Table 1
 
Changes in Aqueous Humor Inflammatory Cytokine Concentrations by Treatment Group
Figure 3
 
Treatment decreases intraocular proinflammatory cytokines. Significant differences in the aqueous concentration of nine cytokines were identified between vehicle-treated animals with EAU and animals treated with dexamethasone, S17-Fc, or A5-Fc. VEGF, RANTES, MIP-1α, IL-1β, LIX, MCP-1, and IFN-γ were all decreased by treatment. GM-CSF and GRO/KC were increased with treatment. *P ≤ 0.05, **P ≤ 0.01.
Figure 3
 
Treatment decreases intraocular proinflammatory cytokines. Significant differences in the aqueous concentration of nine cytokines were identified between vehicle-treated animals with EAU and animals treated with dexamethasone, S17-Fc, or A5-Fc. VEGF, RANTES, MIP-1α, IL-1β, LIX, MCP-1, and IFN-γ were all decreased by treatment. GM-CSF and GRO/KC were increased with treatment. *P ≤ 0.05, **P ≤ 0.01.
Anterior chamber protein is elevated in eyes with uveitis due to the breakdown of the blood ocular barrier during inflammation.45 In uninflamed rat eyes, aqueous protein is low. Valderrama et al.46 reported in normal eyes that protein concentration can fluctuate between 0.3 and 1.5 mg/mL. In rats with EAU treated with vehicle alone, median protein concentration of the aqueous was 15.85 mg/mL (IQR = 15.08–19.28 mg/mL). Median aqueous protein concentration was significantly lower in animals treated with dexamethasone (median = 4.13 mg/mL, IQR = 0.61–9.67 mg/mL, P = 0.028), and S17-Fc (median = 3.48 mg/mL, IQR = 1.89–9.19 mg/mL, P = 0.043). Treatment with A5-Fc also decreased aqueous protein concentration compared to vehicle-treated animals, but not significantly (median = 5.62 mg/mL, IQR = 4.12–7.83 mg/mL, P = 0.11). 
Treatment Decreases Intraocular Proinflammatory Cytokines
The concentration of 27 proinflammatory cytokines was determined using a multiplex enzyme-linked immunosorbent (ELISA) assay (Table 1). In Table 1, the cytokines are ranked from top to bottom according to the ability of steroid treatment to decrease the aqueous humor concentration compared to vehicle treatment. Significantly decreased cytokines are located at the top of the table, while cytokines that were increased in treated eyes are located at the bottom. The presence of a significant difference between treatment groups was identified using Kruskal-Wallis analysis of variance testing. When a significant difference (P ≤ 0.05) within the group was identified, Dunn's multiple comparison test was performed to determine if a significant difference existed between the concentration of the cytokine in the vehicle control eyes and one of the treatment groups.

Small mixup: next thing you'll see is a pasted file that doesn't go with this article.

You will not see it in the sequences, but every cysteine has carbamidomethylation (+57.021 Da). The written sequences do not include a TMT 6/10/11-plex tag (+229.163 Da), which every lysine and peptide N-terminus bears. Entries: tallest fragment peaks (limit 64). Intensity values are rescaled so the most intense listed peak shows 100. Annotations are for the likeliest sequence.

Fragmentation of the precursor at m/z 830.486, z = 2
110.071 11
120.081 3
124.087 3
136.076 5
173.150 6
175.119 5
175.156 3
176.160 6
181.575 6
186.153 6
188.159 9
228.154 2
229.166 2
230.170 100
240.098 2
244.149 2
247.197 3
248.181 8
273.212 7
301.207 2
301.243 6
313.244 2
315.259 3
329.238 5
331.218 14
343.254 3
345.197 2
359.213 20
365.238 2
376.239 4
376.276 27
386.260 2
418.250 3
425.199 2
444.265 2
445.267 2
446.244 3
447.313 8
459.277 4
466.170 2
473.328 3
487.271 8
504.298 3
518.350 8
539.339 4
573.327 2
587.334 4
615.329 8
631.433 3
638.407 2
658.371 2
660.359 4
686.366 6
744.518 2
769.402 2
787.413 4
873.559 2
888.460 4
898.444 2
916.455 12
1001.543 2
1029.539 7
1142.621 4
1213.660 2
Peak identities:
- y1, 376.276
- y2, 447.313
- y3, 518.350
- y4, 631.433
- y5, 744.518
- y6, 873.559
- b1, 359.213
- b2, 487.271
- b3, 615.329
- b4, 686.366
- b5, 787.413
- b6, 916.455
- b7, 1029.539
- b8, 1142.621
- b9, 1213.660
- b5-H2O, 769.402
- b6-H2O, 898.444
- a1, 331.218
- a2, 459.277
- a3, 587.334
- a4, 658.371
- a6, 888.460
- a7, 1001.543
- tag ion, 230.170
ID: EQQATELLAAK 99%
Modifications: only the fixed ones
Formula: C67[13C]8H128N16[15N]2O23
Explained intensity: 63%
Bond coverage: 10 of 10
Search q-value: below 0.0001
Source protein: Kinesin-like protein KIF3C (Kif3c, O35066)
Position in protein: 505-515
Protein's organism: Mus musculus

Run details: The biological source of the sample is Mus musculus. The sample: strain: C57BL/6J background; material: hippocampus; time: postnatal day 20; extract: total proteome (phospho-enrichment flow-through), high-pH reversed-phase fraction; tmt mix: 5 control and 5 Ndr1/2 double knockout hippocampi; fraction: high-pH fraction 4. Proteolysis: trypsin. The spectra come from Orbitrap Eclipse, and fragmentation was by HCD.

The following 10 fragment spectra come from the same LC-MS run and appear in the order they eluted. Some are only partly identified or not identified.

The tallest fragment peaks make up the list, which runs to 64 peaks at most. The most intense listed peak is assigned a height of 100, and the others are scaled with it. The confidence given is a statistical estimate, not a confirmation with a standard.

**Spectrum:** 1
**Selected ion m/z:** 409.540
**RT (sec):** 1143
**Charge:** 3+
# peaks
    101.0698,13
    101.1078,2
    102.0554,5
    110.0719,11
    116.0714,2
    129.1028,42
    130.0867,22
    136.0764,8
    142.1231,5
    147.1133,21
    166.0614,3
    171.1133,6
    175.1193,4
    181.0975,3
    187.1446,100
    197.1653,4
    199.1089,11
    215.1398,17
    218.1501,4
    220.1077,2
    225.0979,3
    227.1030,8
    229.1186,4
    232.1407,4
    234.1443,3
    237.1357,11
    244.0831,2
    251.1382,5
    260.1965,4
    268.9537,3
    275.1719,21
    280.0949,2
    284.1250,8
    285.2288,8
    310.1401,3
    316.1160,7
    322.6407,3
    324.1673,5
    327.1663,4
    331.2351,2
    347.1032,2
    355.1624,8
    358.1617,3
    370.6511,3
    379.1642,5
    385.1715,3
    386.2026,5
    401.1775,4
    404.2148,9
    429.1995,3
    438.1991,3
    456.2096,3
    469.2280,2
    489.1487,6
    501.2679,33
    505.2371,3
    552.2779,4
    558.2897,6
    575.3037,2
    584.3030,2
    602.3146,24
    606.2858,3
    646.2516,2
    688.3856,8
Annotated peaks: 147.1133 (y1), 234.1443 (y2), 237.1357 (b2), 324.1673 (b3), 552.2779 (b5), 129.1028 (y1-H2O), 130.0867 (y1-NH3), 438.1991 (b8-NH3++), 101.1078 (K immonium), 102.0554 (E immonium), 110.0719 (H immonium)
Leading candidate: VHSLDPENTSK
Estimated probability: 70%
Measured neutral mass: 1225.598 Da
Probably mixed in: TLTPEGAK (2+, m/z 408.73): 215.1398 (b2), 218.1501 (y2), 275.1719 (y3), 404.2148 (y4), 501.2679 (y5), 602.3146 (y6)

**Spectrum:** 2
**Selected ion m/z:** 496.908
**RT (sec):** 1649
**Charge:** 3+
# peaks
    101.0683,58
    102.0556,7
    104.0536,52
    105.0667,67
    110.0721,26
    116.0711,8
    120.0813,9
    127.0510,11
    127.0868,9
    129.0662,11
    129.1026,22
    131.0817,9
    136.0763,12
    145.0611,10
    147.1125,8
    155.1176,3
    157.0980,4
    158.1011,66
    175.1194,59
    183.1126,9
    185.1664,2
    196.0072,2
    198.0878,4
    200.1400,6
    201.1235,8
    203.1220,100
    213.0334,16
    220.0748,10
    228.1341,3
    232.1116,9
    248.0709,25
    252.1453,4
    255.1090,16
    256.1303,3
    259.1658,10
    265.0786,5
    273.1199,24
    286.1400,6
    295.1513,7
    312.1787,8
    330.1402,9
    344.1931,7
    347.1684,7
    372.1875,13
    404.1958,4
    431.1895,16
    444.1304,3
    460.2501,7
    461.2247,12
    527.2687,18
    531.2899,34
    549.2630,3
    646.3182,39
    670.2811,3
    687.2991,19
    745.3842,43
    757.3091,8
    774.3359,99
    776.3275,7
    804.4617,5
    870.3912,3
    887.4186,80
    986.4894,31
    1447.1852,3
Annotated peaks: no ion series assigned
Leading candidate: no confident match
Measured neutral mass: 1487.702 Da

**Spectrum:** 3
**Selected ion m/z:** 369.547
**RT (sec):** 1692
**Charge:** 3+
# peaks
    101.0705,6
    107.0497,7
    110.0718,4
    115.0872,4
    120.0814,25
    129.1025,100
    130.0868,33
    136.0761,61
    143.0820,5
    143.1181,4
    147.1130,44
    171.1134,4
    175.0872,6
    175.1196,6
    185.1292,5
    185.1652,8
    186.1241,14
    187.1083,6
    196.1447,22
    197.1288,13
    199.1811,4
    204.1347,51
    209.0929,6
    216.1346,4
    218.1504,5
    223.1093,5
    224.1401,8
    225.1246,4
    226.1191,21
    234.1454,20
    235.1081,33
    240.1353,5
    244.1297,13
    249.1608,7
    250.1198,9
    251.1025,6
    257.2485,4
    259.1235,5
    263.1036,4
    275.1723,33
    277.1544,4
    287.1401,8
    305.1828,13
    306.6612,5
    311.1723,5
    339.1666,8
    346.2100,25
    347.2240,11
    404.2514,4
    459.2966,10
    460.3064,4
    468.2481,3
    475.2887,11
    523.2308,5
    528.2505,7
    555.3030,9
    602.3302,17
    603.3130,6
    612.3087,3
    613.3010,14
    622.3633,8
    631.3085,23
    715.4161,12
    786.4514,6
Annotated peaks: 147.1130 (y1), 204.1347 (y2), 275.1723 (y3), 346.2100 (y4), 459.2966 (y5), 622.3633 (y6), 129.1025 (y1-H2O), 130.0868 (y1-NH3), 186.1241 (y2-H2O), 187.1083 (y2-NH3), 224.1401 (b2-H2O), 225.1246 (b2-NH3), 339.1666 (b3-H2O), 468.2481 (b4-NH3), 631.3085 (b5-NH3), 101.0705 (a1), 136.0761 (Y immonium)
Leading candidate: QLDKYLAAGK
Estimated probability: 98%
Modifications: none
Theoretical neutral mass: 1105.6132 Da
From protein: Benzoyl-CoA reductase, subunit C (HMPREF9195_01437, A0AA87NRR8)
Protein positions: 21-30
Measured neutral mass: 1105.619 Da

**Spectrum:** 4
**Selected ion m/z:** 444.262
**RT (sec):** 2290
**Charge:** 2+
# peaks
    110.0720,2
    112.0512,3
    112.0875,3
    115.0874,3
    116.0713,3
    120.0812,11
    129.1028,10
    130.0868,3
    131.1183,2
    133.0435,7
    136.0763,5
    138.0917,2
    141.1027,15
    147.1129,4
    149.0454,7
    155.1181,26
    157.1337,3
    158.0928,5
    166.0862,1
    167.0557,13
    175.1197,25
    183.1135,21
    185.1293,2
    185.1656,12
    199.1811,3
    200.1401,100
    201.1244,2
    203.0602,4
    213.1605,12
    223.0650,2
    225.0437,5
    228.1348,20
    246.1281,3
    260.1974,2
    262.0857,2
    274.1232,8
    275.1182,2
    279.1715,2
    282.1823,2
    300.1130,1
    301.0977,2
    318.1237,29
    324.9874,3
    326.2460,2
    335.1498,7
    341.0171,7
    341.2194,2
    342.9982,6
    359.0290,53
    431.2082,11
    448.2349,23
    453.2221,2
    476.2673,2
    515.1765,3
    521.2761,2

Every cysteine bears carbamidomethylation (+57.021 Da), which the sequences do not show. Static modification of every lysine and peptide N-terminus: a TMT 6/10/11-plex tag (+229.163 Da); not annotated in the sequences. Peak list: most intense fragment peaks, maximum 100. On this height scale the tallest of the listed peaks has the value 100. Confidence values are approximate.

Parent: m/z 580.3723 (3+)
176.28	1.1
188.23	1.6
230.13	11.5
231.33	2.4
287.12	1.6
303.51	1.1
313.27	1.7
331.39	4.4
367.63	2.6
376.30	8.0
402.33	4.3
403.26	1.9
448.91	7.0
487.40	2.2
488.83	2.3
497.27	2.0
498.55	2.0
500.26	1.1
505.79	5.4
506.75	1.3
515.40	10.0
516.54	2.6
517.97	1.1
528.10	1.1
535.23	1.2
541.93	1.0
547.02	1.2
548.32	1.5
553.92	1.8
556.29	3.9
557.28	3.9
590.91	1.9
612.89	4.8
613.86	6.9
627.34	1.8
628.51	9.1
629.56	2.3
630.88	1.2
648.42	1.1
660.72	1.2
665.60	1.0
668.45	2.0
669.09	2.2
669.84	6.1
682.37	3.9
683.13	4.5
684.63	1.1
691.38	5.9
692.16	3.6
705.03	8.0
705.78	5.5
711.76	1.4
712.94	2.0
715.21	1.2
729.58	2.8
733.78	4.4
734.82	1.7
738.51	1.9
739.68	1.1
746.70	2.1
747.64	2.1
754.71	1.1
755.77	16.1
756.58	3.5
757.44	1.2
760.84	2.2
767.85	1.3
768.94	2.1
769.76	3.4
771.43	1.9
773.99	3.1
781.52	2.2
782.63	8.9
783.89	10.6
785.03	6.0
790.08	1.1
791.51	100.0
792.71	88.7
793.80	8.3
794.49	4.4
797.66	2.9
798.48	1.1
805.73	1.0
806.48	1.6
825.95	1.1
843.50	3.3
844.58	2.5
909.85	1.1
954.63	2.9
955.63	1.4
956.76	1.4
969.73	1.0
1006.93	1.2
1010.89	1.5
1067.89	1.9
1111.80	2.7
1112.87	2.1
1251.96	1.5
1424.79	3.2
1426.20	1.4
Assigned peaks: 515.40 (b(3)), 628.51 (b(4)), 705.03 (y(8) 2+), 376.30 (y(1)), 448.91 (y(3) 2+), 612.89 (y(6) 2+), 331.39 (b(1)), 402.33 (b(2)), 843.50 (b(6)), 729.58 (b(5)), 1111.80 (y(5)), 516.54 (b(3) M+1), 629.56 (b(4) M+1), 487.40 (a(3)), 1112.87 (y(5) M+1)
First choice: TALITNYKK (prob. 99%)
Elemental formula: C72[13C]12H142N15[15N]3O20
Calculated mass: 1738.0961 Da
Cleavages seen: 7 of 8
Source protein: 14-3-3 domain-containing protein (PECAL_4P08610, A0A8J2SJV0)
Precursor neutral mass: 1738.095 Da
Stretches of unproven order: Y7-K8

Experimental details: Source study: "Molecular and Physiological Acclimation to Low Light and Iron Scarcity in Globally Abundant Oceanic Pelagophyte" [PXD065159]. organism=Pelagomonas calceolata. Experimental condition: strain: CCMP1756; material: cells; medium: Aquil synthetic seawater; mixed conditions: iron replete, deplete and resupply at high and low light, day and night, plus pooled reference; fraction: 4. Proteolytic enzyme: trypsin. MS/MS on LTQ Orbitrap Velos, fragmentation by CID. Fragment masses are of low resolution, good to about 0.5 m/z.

Eleven cytokines demonstrated a significant within group difference (Table 1). A significant difference between vehicle and dexamethasone treatment was identified in six of these groups: RANTES (P = 0.03), MIP-1α (P = 0.01), IL-1β (P = 0.05), LIX (P = 0.02), MCP-1 (P = 0.01), and IFN-γ (P = 0.02; Fig. 3). S17-Fc treatment significantly decreased VEGF (P = 0.04) and RANTES (P = 0.05), and significantly increased GM-CSF (P = 0.04) compared to vehicle. A5-Fc treatment did not significantly decrease any cytokine compared to vehicle, but did significantly increase GM-CSF (P = 0.02) and GRO/KC (P = 0.03). Local concentrations of TNFα were below the level of detection of the assay (<14.93 pg/mL) in three of the four vehicle control eyes. In one eye, TNFα concentration was detected at 18.7 pg/mL. In all eyes of the treated animals (dexamethasone, S17-Fc, and A5-Fc), TNFα concentrations were below the level of detection of the assay (<14.93 pg/mL). 
For the individual eyes used to measure aqueous protein and cytokine concentrations, a significant correlation was found between day 14 OCT score and total aqueous protein concentration (Spearman's r = 0.82; 95% confidence interval [CI], 0.54–0.94; P < 0.001). Furthermore, eight cytokines were identified that demonstrated a significant correlation to aqueous protein concentration (Supplemental Table S1). Two demonstrated a negative correlation: GM-CSF (r = −0.77; 95% CI, −0.92 to −0.43; P < 0.001) and GRO/KC (r = −0.76; 95% CI, −0.92 to −0.42; P < 0.001). Six demonstrated a positive correlation to aqueous protein concentration: MIP-1α (r = 0.89; 95% CI, −0.69 to 0.96; P < 0.0001), IL-1β (r = 0.88; 95% CI, 0.67–0.96; P < 0.0001), VEGF (r = 0.84; 95% CI, 0.59–0.95; P < 0.0001), RANTES (r = 0.84; 95% CI, 0.59–0.95; P < 0.0001), and Leptin (r = 0.77; 95% CI, 0.44–0.92; P < 0.001). 
The Effect of Treatment on Weight